Canada doesn’t believe the parents of First Nations children that died in the on-reserve child welfare system should be compensated through Canadian Human Rights Tribunal.
That’s what a lawyer for the Justice department filed at the tribunal last Friday as all parties submitted their proposals on how these children should be compensated for being taken from their home and put in a purposely underfunded program.
“Generally speaking, the estate of an individual is not a legal entity capable of experiencing discrimination,” wrote Robert Frater in a letter to the tribunal.
Cindy Blackstock, along with the Assembly of First Nations (AFN), filed their human rights complaint 13 years ago and won Jan. 26, 2016 when the tribunal found Canada guilty. Since then nine non-compliance orders have been issued by the tribunal to force Canada to end the discrimination.
Then last September the tribunal ordered Canada to pay each child $40,000 in damages between Jan. 2006 to present day.
Since then Canada has tried to get the order dismissed by appealing to the Federal Court for a judicial review and is still seeking that ruling while in discussions with Blackstock and the AFN since December on how the compensation should work.
“While they are working on the process, and there has been some progress, Canada is continuing its efforts to quash all financial compensation,” Blackstock said on Nation to Nation that airs Thursday.
Blackstock and the AFN also believe the parents of children that died in care should be compensated. It’s not clear when the tribunal will make a decision.
“It breaks my heart,” she said of Canada saying otherwise. “I think of youth like Tina Fontaine who died waiting [and] and Jolynn Winter from Wapekeka [First Nation] whose life was lost to suicide.”
Fontaine’s death was ruled a homicide after body was pulled from a Winnipeg river in 2015. The 15-year-old was in care and placed in a downtown hotel when she disappeared. Her homicide is unsolved.
Winter, 12, was living in a Sioux Lookout foster home when she was returned to her home community in northern Ontario for the first time in her life after a serious suicide attempt. A few weeks later she killed herself.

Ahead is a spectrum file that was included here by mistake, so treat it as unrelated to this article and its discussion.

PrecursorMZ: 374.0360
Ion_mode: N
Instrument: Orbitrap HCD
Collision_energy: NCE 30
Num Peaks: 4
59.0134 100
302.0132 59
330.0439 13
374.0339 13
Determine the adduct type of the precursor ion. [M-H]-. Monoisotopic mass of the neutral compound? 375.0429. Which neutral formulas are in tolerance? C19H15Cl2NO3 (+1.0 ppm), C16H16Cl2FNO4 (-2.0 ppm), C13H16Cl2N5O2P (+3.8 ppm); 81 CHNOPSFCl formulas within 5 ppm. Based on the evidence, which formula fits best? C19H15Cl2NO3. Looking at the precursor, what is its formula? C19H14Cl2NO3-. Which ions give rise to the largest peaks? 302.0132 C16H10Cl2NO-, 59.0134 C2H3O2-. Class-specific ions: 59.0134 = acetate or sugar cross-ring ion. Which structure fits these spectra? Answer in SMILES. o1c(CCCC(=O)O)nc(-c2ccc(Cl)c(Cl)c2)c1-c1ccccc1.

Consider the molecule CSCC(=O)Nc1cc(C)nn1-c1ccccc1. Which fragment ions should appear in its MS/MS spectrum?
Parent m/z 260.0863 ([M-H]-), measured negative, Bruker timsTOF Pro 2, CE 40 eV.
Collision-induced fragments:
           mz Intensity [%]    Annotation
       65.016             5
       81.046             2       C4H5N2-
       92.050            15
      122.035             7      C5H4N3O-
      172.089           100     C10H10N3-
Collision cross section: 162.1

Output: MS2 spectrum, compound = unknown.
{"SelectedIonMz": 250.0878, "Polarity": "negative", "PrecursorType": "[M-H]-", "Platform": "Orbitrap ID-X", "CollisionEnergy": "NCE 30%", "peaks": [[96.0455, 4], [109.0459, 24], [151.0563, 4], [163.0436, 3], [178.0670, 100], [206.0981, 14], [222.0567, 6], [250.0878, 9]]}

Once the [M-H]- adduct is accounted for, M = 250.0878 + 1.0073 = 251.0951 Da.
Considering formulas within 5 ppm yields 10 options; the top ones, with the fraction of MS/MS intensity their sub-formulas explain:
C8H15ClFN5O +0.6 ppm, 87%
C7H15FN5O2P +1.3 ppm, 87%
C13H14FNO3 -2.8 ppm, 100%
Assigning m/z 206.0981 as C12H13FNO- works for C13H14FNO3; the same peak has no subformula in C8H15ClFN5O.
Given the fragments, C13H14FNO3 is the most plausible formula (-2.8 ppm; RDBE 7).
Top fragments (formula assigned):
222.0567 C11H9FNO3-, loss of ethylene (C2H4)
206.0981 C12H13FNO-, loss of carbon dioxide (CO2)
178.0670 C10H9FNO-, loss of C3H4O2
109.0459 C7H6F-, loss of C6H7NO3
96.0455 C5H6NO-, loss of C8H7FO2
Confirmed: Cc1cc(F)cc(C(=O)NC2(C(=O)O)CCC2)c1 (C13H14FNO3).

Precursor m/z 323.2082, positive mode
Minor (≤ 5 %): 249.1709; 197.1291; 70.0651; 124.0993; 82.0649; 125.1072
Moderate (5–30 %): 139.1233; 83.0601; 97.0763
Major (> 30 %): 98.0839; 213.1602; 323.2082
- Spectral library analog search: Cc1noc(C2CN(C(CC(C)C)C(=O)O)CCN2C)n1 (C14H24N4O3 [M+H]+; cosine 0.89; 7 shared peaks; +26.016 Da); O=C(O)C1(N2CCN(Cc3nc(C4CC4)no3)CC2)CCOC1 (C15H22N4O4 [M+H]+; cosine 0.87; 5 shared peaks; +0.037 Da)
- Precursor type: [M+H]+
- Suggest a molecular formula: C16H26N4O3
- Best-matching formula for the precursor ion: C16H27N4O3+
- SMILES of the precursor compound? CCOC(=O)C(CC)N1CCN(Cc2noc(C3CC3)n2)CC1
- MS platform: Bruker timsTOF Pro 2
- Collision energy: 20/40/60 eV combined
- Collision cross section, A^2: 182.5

An APTN investigation found in September that the federal government underfunded three on-reserve child welfare agencies by approximately $400 million between 2013 and 2017 compared to off-reserve agencies.
During that time, 72 First Nations children died in that region. Across Ontario, 102 died.
And in the two years it took for the Trudeau government to respond to tribunal orders to increase funding to these agencies, 48 First Nations children died in Ontario connected to child welfare.
Frater argued in his letter that these families may be able to seek damages in other legal proceedings, including one of two pending class-action lawsuits currently before the courts.
“This does not necessarily mean that the estates of other deceased individuals may not be compensated outside of Tribunal proceedings,” he wrote. “Two potential class actions have emerged. The issue of who should be compensated under either of those actions should be negotiated between the parties, as it was in previous class action settlements for Indian Residential Schools and the ‘Sixties Scoop’”.
Catch all of Blackstock’s interview on below.
As well our political panel breaks down all the Wet’suewet’en solidarity demonstrations.
NDP MP Leah Gazan said Prime Minister Justin Trudeau has failed the country by flip-flopping on his call for patience only to say in a matter of days last week Canadians were losing their patience with all the demonstrations.
Trudeau then said all the protests and blockades needed to end. He stopped short of saying police needed to act but that’s what happened.
In several ways it made matters worse.
“We know that this would just escalate the situation. That’s exactly what we’re seeing right now and I think that it shows a real failure of the current prime minister,” said Gazan.
But Liberal MP Gary Anandasangaree said his boss has show courage in the all attacks from opposition.
“Frankly, I think our prime minister has shown a great deal of leadership, a great deal of resolve,” he said.